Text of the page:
The rising vaccination rate has prompted some state officials to accelerate their rollout schedules. This week, Gov. Ned Lamont of Connecticut expanded access to people 16 and older, several days ahead of schedule. And Gov. Jared Polis of Colorado opened universal eligibility about two weeks earlier than planned.

“No more having to sort out if you’re in or if you’re out,” said Julie Willems Van Dijk, the deputy secretary of the Department of Health Services in Wisconsin, where anyone 16 or older will be eligible for a vaccine as of Monday. “It’s time to just move forward and get everybody with a shot in their arm.”

In another promising development, federal health officials said on Friday that Americans who are fully vaccinated against the coronavirus can travel “at low risk to themselves” within the United States and abroad.

But these days, most signs of hope are offset by peril.

Over the past week, there has been an average of 64,730 cases per day, an increase of 19 percent from two weeks earlier, according to a New York Times database. New deaths on average have declined, but they are still hovering around 900 a day. More than 960 were reported on Friday alone.

The C.D.C. predicted this week that the number of new Covid-19 cases per week in the United States would “remain stable or have an uncertain trend” over the next four weeks, and that weekly case numbers could be as high as about 700,000 even in late April.

Cases are already increasing significantly in many states, particularly in the Midwest and Northeast, as variants spread and some governors relax mask mandates and other restrictions. Dr. Walensky said this week that if states and cities continued to loosen public health restrictions, the nation could face a potential fourth wave.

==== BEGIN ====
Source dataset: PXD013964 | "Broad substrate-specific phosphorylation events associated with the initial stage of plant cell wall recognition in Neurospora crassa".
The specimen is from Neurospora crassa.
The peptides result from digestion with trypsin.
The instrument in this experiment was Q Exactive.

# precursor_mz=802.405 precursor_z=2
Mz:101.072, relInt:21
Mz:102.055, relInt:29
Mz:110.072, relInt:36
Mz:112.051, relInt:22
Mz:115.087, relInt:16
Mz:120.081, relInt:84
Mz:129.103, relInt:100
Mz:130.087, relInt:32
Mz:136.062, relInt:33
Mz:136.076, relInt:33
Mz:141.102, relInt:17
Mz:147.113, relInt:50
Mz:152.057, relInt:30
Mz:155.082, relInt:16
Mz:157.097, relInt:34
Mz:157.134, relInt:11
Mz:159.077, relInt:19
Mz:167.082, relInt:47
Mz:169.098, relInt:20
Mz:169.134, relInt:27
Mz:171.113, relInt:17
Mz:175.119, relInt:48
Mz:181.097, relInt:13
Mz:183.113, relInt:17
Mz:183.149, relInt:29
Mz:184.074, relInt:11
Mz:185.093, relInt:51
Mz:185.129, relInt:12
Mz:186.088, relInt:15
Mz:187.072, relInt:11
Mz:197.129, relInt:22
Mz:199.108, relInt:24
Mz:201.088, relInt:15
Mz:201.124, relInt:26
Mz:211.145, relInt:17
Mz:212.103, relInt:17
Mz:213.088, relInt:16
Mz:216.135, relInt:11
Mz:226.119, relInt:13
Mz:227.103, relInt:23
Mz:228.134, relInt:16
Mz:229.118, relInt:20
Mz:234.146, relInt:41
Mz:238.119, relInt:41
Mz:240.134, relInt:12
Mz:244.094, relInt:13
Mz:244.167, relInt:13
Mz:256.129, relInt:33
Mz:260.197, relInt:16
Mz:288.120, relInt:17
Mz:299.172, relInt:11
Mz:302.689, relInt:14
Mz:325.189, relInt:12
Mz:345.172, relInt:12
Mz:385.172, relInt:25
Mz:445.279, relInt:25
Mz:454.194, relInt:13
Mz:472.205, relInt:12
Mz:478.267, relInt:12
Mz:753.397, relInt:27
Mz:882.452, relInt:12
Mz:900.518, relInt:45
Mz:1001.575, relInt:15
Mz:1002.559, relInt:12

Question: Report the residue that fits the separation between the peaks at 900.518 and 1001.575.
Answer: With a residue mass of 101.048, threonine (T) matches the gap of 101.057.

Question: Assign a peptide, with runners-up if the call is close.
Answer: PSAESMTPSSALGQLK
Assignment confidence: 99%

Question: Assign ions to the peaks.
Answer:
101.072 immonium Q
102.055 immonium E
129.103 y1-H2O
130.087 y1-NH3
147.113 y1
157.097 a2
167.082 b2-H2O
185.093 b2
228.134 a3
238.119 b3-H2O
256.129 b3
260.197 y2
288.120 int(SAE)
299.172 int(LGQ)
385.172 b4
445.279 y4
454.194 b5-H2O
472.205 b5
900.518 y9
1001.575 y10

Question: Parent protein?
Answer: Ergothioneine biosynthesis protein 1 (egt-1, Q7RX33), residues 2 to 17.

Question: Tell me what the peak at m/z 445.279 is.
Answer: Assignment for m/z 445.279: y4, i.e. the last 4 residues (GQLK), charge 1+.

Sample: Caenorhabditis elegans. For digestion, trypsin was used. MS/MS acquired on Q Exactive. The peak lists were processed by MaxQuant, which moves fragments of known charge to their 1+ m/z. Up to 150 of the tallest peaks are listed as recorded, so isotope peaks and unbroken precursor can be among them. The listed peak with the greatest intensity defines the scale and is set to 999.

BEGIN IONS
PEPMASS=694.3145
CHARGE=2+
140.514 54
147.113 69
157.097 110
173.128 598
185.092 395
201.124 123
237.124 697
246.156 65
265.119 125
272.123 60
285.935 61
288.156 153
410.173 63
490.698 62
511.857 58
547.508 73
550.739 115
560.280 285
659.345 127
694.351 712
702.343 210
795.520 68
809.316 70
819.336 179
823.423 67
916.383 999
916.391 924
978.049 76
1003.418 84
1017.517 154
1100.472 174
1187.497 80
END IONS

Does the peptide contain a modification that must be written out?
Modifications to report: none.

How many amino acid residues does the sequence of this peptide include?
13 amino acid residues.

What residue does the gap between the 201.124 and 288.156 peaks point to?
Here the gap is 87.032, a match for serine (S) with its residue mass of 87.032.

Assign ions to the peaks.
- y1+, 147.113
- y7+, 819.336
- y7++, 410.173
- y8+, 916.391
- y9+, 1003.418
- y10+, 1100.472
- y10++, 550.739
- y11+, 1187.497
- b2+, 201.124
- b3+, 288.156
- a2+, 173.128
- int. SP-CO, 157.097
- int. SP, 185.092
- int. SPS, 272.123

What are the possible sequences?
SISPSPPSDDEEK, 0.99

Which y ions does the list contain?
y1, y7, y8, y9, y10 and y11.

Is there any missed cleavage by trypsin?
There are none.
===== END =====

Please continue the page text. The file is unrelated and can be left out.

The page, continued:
Michigan, one of the worst-hit states, is reporting nearly 6,000 cases a day — up from about 1,000 a day in late February — even though half of its residents over 65 are now fully vaccinated.

And in Ohio, Gov. Mike DeWine said that new variants were aggravating the state’s caseload, even as vaccinations picked up.

“We have to understand that we are in a battle,” he said.

As if to underscore how fragile the nation’s recovery is, a quintessential American ritual — the start of the baseball season — has already faced a virus-related delay.

Major League Baseball officials said on Friday that the league had found only five positive cases in more than 14,000 tests of league personnel. But because four of those people were Washington Nationals players, the team’s Opening Day game against the New York Mets was postponed, and then the team’s full three-game weekend series.

“It’s one of those things that brings it to light that we’re not through it yet,” Brian Snitker, the Atlanta Braves manager, told The Associated Press. “We’re still fighting this.”